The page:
In addition, Garland did not respond to questions from Jordan and Republican North Carolina Rep. Dan Bishop over investigators’ choice to let the statute of limitations expire on potential charges related to Hunter Biden’s work in 2014 and 2015 for Ukrainian energy firm Burisma.
“I don’t know anything about the statute of limitations here. The investigation was in the hands of Mr. Weiss to make the determinations,” Garland told Bishop. He responded to Jordan’s questions by deferring to Weiss’ judgement.
Burisma paid Hunter Biden more than $80,000 per month to sit on its board despite his lack of experience with the energy sector and Ukrainian affairs, according to bank records release by the House Oversight Committee.
Republican Florida Rep. Matt Gaetz questioned Garland on $3 million worth payments sent from Chinese energy firm State Energy HK to Hunter Biden’s former business associate Rob Walker. Garland did not answer Gaetz’s question and deferred to Weiss.
Bank records released by the House Oversight Committee and testimony from Ziegler confirm the Biden family received more than $1 million worth of payments from State Energy HK through Walker’s shell company.
Garland did not consider appointing a special counsel from outside the Justice Department
Garland appointed Weiss as special counsel in August to continue the Hunter Biden investigation, even though DOJ regulations instruct for special counsels to be appointed from outside the government.
“Did you consider anyone else when David Weiss requested special counsel designation?” Jordan asked Weiss.
“Mr. Weiss asked to be made special counsel … I did not consider an alternative,” Garland replied. He went on to defend Weiss’ integrity and prosecutorial experience.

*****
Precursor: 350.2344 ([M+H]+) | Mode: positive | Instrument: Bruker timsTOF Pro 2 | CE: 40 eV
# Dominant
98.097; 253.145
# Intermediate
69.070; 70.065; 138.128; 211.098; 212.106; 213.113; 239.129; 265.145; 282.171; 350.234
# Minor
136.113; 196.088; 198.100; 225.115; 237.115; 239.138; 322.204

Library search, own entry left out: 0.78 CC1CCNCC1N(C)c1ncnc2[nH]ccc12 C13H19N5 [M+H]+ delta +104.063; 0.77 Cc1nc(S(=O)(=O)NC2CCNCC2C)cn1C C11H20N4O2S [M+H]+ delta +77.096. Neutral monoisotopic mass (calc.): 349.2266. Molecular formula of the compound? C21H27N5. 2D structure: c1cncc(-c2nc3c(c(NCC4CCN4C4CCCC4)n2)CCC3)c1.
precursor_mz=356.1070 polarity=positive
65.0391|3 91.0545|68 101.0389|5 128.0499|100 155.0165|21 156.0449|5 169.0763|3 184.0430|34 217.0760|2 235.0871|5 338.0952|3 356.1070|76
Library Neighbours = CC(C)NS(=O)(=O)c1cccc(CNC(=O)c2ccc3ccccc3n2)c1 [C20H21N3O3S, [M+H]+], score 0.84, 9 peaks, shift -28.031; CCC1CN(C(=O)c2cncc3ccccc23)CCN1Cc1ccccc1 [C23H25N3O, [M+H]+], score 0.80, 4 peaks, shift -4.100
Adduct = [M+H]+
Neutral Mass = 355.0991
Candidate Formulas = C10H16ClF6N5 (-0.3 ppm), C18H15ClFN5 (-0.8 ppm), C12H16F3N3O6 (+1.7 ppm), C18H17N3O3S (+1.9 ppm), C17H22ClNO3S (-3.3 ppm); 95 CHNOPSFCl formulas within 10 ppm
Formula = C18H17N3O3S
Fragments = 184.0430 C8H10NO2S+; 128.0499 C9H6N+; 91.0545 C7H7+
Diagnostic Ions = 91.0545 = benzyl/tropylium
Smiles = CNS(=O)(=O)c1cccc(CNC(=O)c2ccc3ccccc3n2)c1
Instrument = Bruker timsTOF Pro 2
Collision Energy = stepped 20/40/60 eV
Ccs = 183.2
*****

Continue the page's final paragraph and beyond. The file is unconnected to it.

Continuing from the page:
.@Jim_Jordan: “Did you consider anyone else when Weiss requested special counsel designation?”
GARLAND: “Did not consider an alternative.”
JORDAN: “The guy who presided over [plea deal, statute of limitations] was the ONLY guy under consideration…Is that right?”
— Daily Caller (@DailyCaller) September 20, 2023
The whistleblower allegations of special treatment took place under Weiss’ leadership on the Hunter Biden case as Delaware U.S. Attorney. Weiss was appointed Delaware U.S. Attorney by former President Donald Trump with bipartisan support from Delaware Democratic Sens. Tom Carper and Chris Coons.
Before the IRS whistleblowers came forward, Weiss was not going to make Hunter Biden plead guilty to two tax misdemeanors, according to The New York Times.
Biden pleaded not guilty to the tax offenses after his plea deal fell apart in July as a result of scrutiny from Delaware U.S. District Court Judge Maryellen Noreika, who questioned an immunity provision inside of a proposed pretrial diversion agreement for a felony gun charge. DOJ special attorney Leo Wise admitted in court that the immunity clause had no precedent when Noreika pointed out its irregularities.
The House Ways and Means, Judiciary and Oversight Committees are investigating the IRS whistleblower allegations alongside House Oversight’s probe into Hunter Biden’s foreign business dealings. Speaker Kevin McCarthy said on Sept. 12 that the three committees would be leading the impeachment inquiry into President Joe Biden.
Hunter Biden was indicted on Sept. 14 on three counts related to his October 2018 purchase of a Colt Cobra revolver while he was allegedly addicted to crack cocaine. His attorney said in a court filing Tuesday that Biden would plead not guilty to the gun charges.